Thursday, 4 November 2004

Questions (165)

Enda Kenny

Question:

162 Mr. Kenny asked the Minister for Justice, Equality and Law Reform if it is a requirement of his Department that in order for non-EU nationals, validly issued with work visas, to bring their spouses and children here they must be in receipt of a net income equivalent to the eligibility limit on income for family income supplement from their employer; if so, the way in which his Department assesses this as being an income necessary to live on; the way in which this breakdown is assessed for cases of a spouse and one child and a spouse and two children respectively; and if he will make a statement on the matter. [27635/04]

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Written answers (Question to Minister for Justice, Equality and Law Reform)

I have responsibility for policy on family reunion, that is, the policy on granting permission to enter and remain in the State to the spouses and children of non-EEA nationals who are legally resident in the State. This includes the spouses and dependant children of non-EEA nationals who have entered the State for work purposes.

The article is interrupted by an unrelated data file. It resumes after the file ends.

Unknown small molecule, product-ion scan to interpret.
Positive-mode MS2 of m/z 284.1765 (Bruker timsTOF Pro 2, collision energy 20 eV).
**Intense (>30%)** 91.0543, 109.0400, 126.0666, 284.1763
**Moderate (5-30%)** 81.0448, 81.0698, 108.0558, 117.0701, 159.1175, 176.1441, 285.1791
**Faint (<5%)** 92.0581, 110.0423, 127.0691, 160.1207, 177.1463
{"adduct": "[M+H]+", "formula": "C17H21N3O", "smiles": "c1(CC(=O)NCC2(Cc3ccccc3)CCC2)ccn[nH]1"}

I fully acknowledge that family reunion policy should recognise the needs of persons coming to Ireland to work and be in accordance with the broad needs of the Irish economy, including the safeguarding of public resources. In the case of visa required family members of non-EEA national workers, the general rule is that it is only after the worker has been in the State for 12 months and has been offered employment for a further 12 months that they may be joined by their families. This is subject to the worker being able to support the family without recourse to public funds.

There is no general time restriction in operation with regard to family reunion where the family members in question are not visa required. The only caveat, again, is that the worker in question must be in a position to support the family without recourse to public funds.

When assessing applications for family reunification, the visa officer will consider, amongst other things, whether the level of salary of the worker would come within the ambit of qualifying for payment from public funds. In this regard, the criteria set by the Department of Social and Family Affairs for eligibility for family income supplement payment, FIS, is used. The criteria, which may change from time to time, are available on that Department's websitewww.welfare.ie/publications/sw22.html. If the level of the worker’s income as evidenced by his or her payslips or P60 would qualify for FIS payments, the application for family reunification is generally refused as it is evident that the family can seek recourse to public funds.